If you are working with financial data one thing you need to have a decent grasp on is the idea of floating point imprecision.

What is floating point imprecision?

Floating point imprecision stems from the problem of trying to store numbers like 1/10 or (.10) in a computer with a binary number system with a finite amount of numbers.

Why does the computer have trouble storing the number .10 in binary? This is actually not an issue with the computer but a mathmatical consquence of using a binary number system.

To illustrate, lets go over a fractional number that behaves the same way in our decimal number system...

How do you express the fraction 1/3 in decimal? You probably know that dividing 1 by 3 gives .333333333 with the 3 repeating forever. To precisely express this number you would need a number system with an infinite amount of numbers.

Due to the way in which binary works .10 is such a number for binary. What would .10 look like in binary?

0.00011001100110011001100110011001100110011001100110011001100110...

So, as you can see, to properly represent this number we would need an infinite amount of numbers after the binary point. Obviously, we do not have an infinite amount of space available in a computer and so the computer must calculate an approximate value.

It turns out that most fractional decimals cannot be represented precisely in binary and so there are a lot of fractional decimals that are approximated when stored in the computer.

What this all means is that if you are storing currency as a float then most of the calculations you are performing are not entirely correct. Let's take a look at this simple C program to prove what I mean. As part of the example lets say that you use variables a and b to represent $.33 and $.10 respectively.

#include <stdio.h>

int main(void)
{


    float a = .33;
    float b = .10;

    float c = a + b;

    printf("%.2f\n", c);
}

You compile and run your program and C gives you back

> 0.43

You think that everything is good, because $0.33 + $0.10 does indeed equal $0.43. However, what you cant see is that the number returned to you is not actually .43. Let's change our printf statement to printf("%.100f\n", c); so that C will show 100 numbers after the decimal point and then re-run our code:

> 0.4300000071525573730468750000000000000000000000000000000000000000000000000000000000000000000000000000

Now you can see the problem. Your number is not at all .43! This example wouldn't show rounding errors that you would quickly notice. However, what if we changed variable b from .10 to 1000000.00 in order to represent us adding 33 cents to 1 million dollars?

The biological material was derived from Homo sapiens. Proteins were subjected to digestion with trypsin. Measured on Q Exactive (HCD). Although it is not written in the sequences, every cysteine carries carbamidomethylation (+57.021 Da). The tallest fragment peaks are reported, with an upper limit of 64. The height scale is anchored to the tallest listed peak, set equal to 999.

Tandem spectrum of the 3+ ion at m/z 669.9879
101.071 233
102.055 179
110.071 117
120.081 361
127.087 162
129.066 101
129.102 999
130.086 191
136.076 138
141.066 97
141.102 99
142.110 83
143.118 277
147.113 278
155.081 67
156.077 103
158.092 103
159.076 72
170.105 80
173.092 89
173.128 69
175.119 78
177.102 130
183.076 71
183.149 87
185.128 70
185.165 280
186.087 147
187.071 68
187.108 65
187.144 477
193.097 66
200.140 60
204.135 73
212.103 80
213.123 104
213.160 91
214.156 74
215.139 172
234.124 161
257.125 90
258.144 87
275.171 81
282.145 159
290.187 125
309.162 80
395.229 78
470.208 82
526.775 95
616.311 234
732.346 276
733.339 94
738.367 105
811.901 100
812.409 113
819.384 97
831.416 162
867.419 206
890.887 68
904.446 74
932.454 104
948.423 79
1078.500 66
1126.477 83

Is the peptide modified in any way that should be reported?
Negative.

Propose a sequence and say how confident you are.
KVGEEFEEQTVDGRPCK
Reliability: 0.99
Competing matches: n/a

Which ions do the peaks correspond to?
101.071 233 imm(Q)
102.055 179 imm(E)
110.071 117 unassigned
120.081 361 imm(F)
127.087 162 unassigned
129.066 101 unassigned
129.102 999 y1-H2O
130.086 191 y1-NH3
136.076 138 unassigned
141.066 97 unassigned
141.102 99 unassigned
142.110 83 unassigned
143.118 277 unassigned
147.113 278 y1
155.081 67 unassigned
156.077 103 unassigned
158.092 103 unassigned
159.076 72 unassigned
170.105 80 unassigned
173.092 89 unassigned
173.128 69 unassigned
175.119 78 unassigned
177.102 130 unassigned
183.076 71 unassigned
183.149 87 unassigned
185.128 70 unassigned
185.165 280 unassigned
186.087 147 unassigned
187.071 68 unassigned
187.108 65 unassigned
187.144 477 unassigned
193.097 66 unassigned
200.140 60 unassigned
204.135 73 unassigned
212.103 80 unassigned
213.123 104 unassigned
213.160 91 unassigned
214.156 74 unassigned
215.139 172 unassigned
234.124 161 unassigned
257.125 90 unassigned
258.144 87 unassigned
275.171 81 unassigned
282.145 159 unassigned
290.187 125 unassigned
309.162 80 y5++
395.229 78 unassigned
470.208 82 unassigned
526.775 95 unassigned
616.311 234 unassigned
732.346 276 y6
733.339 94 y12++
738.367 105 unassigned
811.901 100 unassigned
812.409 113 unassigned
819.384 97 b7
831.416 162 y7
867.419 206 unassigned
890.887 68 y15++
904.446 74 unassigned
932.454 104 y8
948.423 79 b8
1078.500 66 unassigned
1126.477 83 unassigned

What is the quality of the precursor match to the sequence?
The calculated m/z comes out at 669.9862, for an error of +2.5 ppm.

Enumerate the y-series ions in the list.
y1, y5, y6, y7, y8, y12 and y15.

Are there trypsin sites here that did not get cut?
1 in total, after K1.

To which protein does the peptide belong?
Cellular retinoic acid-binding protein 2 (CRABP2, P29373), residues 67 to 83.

The number we get back would be after running the program with that change would be:

> 1000000.3125000000000000000000000000000000000000000000000000000000000000000000000000000000000000000000000000

Wow! And that is how quickly you can start performing calculations where people start to notice things like several cents missing. This is why you should NEVER store currency using a floating point data type!

So, What's the Solution?

Many modern programming lanuages have a special decimal data type that you can use to calculate currency with more exact precision. If you are using an older lanuage like C that doesn't have a decimal data type built in then you can use integers to store currency by recording everything in cents.

As the below program shows you can use the float type to input and then print your currency. The main thing to avoid is performing any operations on your currency unless its stored as an integer.

#include <stdio.h>
#include <math.h>

int main(void)
{

    float a,b;
    int money1, money2, money3;
    float x, y, z;

    a = .33;
    b = 1000000.00;


    x = .33;
    y = 1000000.00;
    z = x + y;

    money1 = round(a * 100);
    money2 = round(b * 100);
    money3 = money1 + money2;

    printf("Using integers the result of adding .33 and 1,000,000.00 is: %.2f\n", money3 / 100.0);
    printf("Using floats the result .33 and 1,000,000.00 is: %.2f\n", z);

}

This program prints out the following results:

> Using integers the result of adding .33 and 1,000,000.00 is: 1000000.33
> Using floats the result .33 and 1,000,000.00 is: 1000000.31

Be sure to let me know any tips you have about storing currencies or if you see any issues with the above! I am fascinated with learning as much as possible about the best techniques for handling currency and about any of the gotchas along the way!


Comments

comments powered by Disqus